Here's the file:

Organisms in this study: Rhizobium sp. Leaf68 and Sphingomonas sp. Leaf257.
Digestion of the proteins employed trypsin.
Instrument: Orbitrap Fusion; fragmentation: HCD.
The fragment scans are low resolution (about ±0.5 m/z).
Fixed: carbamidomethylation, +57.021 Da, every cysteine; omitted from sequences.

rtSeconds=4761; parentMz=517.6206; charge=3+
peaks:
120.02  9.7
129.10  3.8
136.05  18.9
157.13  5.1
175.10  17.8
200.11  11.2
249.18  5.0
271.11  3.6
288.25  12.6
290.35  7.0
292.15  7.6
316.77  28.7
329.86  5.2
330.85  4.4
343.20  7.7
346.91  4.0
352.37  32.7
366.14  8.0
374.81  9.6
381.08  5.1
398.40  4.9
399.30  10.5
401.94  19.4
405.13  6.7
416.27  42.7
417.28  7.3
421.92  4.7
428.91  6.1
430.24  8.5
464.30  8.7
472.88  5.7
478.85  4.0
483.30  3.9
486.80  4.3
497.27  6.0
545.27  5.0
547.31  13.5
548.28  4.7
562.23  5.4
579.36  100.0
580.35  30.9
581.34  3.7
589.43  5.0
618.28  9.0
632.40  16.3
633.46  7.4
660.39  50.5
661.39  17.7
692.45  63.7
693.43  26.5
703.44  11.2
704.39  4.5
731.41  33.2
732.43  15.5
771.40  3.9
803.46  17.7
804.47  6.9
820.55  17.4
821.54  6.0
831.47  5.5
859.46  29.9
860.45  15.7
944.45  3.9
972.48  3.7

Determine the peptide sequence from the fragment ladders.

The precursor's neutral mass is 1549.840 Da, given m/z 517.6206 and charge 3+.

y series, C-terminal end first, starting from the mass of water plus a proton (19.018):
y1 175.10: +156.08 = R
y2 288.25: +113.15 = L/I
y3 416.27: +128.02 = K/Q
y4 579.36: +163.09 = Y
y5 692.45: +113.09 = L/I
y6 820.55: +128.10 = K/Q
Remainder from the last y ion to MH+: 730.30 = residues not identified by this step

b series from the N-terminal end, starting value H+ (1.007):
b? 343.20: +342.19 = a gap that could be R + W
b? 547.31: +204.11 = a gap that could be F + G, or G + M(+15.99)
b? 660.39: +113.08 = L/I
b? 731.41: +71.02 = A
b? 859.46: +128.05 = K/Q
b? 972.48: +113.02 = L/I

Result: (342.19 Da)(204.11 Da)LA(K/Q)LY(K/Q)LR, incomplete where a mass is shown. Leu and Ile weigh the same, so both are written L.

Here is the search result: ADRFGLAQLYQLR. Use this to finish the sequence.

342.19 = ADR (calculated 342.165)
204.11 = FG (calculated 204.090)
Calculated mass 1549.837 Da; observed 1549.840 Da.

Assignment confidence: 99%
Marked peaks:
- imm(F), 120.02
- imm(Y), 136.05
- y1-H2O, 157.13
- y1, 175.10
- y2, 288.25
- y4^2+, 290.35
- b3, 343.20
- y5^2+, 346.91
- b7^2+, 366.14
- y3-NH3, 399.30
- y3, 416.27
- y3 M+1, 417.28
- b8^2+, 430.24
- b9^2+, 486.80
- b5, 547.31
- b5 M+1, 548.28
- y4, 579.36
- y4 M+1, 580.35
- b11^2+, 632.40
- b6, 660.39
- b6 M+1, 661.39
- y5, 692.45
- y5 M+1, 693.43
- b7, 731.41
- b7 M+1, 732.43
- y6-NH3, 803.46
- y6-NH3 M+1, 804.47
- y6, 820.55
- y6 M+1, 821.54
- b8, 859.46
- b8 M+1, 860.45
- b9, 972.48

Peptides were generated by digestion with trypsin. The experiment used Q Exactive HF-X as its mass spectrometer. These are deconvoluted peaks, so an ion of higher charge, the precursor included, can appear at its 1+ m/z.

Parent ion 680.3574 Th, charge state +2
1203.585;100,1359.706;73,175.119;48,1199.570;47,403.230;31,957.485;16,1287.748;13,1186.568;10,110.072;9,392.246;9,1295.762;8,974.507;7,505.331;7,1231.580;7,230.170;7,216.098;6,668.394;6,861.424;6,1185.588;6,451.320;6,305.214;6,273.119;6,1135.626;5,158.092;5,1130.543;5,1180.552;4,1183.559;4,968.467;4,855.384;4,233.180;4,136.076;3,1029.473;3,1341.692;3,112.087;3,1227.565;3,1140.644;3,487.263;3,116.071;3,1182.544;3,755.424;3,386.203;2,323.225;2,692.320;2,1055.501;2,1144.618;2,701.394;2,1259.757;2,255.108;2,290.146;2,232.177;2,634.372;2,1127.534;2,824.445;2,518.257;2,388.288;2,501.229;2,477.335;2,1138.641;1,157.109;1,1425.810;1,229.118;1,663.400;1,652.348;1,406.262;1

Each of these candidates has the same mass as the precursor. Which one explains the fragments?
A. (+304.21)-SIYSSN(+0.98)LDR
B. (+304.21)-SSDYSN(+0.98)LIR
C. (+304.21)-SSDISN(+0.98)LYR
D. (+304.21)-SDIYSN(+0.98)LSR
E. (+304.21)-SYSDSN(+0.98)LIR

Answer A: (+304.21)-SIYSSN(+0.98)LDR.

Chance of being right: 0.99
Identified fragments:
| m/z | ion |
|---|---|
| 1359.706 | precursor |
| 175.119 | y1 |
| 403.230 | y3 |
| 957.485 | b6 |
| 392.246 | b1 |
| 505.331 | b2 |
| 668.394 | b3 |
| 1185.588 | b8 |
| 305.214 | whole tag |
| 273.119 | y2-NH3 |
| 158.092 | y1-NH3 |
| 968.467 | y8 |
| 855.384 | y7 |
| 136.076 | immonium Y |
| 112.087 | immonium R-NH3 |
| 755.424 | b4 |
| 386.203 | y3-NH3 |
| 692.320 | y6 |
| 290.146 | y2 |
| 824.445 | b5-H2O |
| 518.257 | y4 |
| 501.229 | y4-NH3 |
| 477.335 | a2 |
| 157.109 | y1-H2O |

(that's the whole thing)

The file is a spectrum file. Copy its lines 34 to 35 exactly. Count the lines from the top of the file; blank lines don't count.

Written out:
421.92  4.7
428.91  6.1